Thashkhue is omnipresent in his creation (coagulation); according to Adyghe cosmological texts, "his spirit is scattered throughout space".[6] In Adyghe hymns Tha (Thashxue) is referred to as "the One everyone asks, but who doesn't ask back", "the multiplier of the non-existent", "on whom everyone places their hope, but who doesn’t place hope on anyone", "from whom the gifts come", "His amazing work", "the One who permits heaven and earth to move".[6]

Everything is one (Псори Зыщ, Psora Zysch, or Псори Хыщ, Psora Hysch), and is one with the Tha.[7] The material-manifested world is in perpetual change, but at the same time there is a foundation that always remains unshaken. That is the originating principle of the world and its Law.[7] The always-changing world and its basis is compared to a rotating wheel (дунейр шэрхъщи duneyr sherhschi, мэкlэрахъуэ meklerahue): although the wheel is constantly rotating (changing), it has its central hub around which it revolves, which remains still.[7] Followers of this worldview, sometimes also Islamised, are found in modern day Turkey. The Xabze beliefs and Sufi-Islamic beliefs are seen as complementary philosophies by Circassians.[8]

After Tha, the supreme god, there are secondary gods and goddess as:

  • Hantseguash: The goddess of Water and rain
  • Hedrikhe: the God of Death
  • Heneguash: The goddess of Sea
  • Hyateguash: the goddess of Beauty and Gardens
  • Kodes: The god of Mountains
  • Mezguash: The goddess of all Fauna
  • Mezytha: The god of Forests, Hunt and Beasts
  • Psetha: The god of Life and Souls
  • Sataney: The goddess of Feminity and Fertiliy, The Mother of the Narts
  • Schyble: The god of Lightning
  • Sozresh: The god of Fertility and family
  • Thageledj: The god of Flora and crops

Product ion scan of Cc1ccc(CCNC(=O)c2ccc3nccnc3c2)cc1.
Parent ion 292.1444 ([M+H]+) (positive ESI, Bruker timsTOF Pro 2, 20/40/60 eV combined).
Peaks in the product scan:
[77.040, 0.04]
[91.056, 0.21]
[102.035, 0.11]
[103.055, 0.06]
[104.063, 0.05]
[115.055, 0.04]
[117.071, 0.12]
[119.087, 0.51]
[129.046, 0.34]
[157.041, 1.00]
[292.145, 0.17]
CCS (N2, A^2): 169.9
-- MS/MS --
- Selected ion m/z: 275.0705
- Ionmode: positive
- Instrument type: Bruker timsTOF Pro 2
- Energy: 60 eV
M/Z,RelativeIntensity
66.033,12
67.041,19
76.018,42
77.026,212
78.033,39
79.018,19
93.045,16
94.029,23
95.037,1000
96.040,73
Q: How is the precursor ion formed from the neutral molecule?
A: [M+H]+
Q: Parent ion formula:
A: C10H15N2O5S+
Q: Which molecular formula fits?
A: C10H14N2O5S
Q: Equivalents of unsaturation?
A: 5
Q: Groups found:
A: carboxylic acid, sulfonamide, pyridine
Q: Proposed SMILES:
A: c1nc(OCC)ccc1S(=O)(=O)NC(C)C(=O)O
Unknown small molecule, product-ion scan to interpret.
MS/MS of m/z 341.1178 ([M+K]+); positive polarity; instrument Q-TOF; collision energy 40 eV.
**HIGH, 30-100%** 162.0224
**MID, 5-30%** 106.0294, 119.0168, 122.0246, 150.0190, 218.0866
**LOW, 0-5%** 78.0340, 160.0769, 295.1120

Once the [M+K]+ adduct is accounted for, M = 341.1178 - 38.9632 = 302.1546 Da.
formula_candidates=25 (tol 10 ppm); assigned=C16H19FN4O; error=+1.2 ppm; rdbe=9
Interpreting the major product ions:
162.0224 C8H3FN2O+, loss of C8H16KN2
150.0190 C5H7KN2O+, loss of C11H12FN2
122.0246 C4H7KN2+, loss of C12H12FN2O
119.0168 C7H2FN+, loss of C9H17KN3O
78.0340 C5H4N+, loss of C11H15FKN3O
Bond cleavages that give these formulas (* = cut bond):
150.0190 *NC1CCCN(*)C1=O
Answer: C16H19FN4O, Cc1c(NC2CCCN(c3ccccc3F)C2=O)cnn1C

• Tlepsh: The god of Fire, Blacksmiths, Steel and weapons
  • Uashkhue: The god of Sky
  • Zekuethash: The god of War

The Narts, demigods mentioned in the eponymous Saga with their mother Sataney. The gods and goddesses are divided into two fundamentally different groups:

  1. Gods without image, cosmogonic (Thashkhue, Uashkhue, Psetha, Schyble).
  2. Anthropomorphic (humanoid) gods (Mezytha, Tlepsh, Thagaledj, etc.).

See also

References

  1. ^ a b Schnirelmann, pp. 202-206
  2. ^ Александр Крылов. ЕДИНАЯ ВЕРА АБХАЗСКИХ "ХРИСТИАН" И "МУСУЛЬМАН". Особенности религиозного сознания в современной Абхазии. Portal-credo.ru (2004-03-17). Retrieved on 30 May 2011.
  3. ^ В Абхазии создана религиозная организация «Совет жрецов Абхазии» Archived 2015-11-25 at the Wayback Machine. Apsnypress.
  4. ^ Язычество в Абхазии не станет государственной религией - Paganism in Abkhazia will be the state religion. Newsland, 12-08-2012. Retrieved 24-09-2012.
  5. ^ "Arena: Atlas of Religions and Nationalities in Russia". Sreda, 2012.
  6. ^ a b c d e f g h i Khabze.info. Khabze: the religious system of Circassians Archived 2020-01-16 at the Wayback Machine.
  7. ^ a b c Khabze.info. What is Khabze? Archived 2020-01-16 at the Wayback Machine
  8. ^ Chen Bram (1999). "CIRCASSIAN RE-IMMIGRATION TO THE CAUCASUS" (PDF). In S. Weil (ed.). Routes and Roots: Emigration in a global perspective. pp. 14–15.

Bibliography

External links

This page was last edited on 26 June 2021, at 21:08